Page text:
Last Thursday UXPA UK held a workshop – Making UX Happen – it provided an opportunity to discuss the barriers that often inhibit, or even prevent, engagement with user experience on a project.
Robert Fabricant outlines what user experience means to business today in the Harvard Business Review:
In business today, “user experience” (or UX) has come to represent all of the qualities of a product or service that make it relevant or meaningful to an end-user — everything from its look and feel to how it responds when users interact with it, to the way it fits into people’s daily lives. You even hear people talking about UX as the way in which a consumer connects to a business — all the touch-points from marketing to product development to distribution channels.
As he goes on to say:
the recognition of UX’s importance seems to be slowly sinking into corporate culture. Slowly. While a UX article in a prominent business publication suggests that we’re heading in the right direction, in practice user experience concerns frequently get side-lined. When this happens it is easy to blame the client or organisation. Blame doesn’t offer a solution though. More often it results in a stagnating sense of deja-vu, with the same issues crop up time and again.
As a starting point for the workshop several themes were identified, based on pre-event input from attendees about problems encountered. These include: politics and issues around ownership (of products and policies) generated by organisational silos; having a client that doesn’t measure or understand the value of UX; low stakeholder engagement; ineffective communication and persuasion by practitioners. Together these suggest a disconnect between how the business views UX, and how UX professionals view UX…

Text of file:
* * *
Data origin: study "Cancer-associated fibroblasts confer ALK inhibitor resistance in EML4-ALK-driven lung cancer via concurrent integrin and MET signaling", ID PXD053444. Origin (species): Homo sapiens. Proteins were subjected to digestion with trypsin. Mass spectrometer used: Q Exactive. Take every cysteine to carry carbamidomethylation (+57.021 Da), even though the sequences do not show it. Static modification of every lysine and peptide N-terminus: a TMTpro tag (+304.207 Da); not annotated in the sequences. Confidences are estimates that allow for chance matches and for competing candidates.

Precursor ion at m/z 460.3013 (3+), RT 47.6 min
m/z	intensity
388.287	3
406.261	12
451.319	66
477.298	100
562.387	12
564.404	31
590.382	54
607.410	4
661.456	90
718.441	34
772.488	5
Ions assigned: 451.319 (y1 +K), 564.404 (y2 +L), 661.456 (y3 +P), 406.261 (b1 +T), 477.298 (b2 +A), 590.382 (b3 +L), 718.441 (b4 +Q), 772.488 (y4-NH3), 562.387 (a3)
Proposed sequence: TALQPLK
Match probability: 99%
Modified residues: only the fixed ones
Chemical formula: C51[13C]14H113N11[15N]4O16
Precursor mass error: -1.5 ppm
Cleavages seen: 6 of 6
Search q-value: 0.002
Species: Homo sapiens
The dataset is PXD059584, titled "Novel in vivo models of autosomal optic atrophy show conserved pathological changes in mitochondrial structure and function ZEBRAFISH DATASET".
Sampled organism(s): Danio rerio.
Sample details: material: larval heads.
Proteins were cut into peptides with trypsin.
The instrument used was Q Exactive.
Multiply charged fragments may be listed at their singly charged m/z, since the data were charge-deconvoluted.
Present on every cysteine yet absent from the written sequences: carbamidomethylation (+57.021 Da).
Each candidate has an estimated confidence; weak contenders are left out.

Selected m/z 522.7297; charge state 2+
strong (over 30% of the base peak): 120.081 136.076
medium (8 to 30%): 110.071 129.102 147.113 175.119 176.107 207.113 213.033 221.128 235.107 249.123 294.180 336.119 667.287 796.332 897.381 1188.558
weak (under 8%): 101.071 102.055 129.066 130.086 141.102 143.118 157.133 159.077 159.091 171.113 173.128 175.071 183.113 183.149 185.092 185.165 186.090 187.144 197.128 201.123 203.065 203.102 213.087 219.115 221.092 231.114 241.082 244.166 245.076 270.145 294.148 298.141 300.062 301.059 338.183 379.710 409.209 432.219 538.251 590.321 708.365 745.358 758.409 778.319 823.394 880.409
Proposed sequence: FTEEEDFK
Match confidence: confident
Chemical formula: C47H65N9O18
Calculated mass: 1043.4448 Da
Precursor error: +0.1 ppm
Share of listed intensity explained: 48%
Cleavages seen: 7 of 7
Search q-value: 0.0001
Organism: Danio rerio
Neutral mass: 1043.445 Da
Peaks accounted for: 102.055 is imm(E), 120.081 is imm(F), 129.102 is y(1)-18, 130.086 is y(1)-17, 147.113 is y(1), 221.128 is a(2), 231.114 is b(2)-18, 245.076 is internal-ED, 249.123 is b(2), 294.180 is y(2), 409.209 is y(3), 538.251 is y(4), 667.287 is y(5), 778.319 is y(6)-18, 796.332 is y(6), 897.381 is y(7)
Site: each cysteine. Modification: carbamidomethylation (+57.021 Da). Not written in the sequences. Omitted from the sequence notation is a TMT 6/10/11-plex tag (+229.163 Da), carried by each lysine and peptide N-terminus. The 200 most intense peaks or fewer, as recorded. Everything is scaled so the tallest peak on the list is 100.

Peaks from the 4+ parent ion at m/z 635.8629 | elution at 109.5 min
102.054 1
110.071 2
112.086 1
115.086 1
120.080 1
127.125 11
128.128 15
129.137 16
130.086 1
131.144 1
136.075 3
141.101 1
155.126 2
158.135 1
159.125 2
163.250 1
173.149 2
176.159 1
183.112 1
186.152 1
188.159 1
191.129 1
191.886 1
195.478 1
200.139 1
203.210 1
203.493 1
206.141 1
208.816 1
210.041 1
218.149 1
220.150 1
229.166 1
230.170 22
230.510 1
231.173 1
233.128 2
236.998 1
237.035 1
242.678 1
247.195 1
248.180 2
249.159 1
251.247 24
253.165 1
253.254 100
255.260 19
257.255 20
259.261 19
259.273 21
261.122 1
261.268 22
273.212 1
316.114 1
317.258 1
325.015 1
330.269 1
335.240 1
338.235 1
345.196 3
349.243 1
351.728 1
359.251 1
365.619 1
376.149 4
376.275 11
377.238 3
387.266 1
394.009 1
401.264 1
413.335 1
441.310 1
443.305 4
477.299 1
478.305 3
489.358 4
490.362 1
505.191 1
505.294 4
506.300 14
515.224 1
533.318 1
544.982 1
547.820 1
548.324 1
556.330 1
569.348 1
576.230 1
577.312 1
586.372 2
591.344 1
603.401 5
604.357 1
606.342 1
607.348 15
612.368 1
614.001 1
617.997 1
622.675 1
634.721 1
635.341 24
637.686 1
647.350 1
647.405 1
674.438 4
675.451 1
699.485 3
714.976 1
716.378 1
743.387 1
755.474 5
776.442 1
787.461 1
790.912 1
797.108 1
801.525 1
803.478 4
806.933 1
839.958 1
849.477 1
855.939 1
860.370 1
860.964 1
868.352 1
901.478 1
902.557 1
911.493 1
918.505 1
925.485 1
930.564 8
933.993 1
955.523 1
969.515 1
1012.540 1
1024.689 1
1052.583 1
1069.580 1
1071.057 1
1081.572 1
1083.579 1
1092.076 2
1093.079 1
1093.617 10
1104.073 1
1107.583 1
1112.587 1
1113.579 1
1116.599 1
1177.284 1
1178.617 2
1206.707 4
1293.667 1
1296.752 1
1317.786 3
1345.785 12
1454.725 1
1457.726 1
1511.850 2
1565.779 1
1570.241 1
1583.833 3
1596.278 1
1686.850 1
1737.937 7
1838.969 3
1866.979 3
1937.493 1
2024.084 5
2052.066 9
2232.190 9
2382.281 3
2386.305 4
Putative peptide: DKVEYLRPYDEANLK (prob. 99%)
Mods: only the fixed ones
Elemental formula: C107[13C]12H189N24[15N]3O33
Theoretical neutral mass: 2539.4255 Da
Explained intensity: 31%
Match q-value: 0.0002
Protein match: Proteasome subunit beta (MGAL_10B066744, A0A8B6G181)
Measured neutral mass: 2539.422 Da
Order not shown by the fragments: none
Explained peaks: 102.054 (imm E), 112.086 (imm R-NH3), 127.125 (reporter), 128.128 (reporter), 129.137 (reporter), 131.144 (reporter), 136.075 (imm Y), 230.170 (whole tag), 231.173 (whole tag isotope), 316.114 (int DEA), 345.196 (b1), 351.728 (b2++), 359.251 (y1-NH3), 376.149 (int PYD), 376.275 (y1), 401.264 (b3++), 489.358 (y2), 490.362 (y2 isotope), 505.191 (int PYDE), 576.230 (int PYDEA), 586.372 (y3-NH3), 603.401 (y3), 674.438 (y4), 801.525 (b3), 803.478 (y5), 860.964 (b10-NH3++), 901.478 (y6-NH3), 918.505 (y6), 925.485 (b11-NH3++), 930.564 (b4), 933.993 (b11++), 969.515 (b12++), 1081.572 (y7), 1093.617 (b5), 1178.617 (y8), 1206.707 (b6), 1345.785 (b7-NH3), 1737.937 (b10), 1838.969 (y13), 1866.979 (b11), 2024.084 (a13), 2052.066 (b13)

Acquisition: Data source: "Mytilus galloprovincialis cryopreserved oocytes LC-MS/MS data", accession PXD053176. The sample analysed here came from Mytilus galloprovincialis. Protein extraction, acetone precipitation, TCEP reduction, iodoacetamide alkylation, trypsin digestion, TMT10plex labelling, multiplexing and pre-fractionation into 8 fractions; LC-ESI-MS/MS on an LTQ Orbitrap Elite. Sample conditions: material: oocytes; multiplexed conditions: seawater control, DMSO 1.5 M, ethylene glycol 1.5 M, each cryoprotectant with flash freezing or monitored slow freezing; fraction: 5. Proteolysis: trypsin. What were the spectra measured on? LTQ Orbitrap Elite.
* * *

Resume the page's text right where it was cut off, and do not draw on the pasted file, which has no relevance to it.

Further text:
Divided into groups, the challenge was to take one of these themes and identify its causes and ways to mitigate the issue. These ideas were fed back to a wider group, and there was plenty of overlap in our collective thinking. Here are a few that caught my attention:
Understand the business
Know what the business’ high-level objectives, organisational beliefs and values, and any long-term goals are. Use these to inform your work, and explicitly relate to them in proposals, reports etc.
Communication with the client
Talk more (and email less). Be approachable. Listen to the problems encountered by people within the business and solve these. These can be the right problems right now, and get colleagues/clients engaged enough to solve the right problems for the long term.
Engage stakeholders through participation (workshops, wireframing sessions, observing user testing), and let them see the fruits of their labour unfold — they’ll be more invested in the outcome.
Be adaptable to the way the client works
Allow for flexibility in your process and avoid dogmatism — alienating the client won’t improve their attitude towards UX.
A pinch of common sense
If this all seems a bit obvious, it is. And there is a broader application for these ideas that extends beyond the scope of UX. Whatever your discipline, it’s easy to become entrenched in the detail — more so when having to defend your interests. There is real value to be gained from pausing from time-to-time, taking a step back and being reminded of the bigger picture you work within. Ultimately this helps in defending (initially) and gaining acceptance (longer-term) for the work you do.
As a designer who ‘does a bit of UX’, it was enlightening to attend the workshop and hear the views and struggles of the people doing UX full time and pushing the field forward.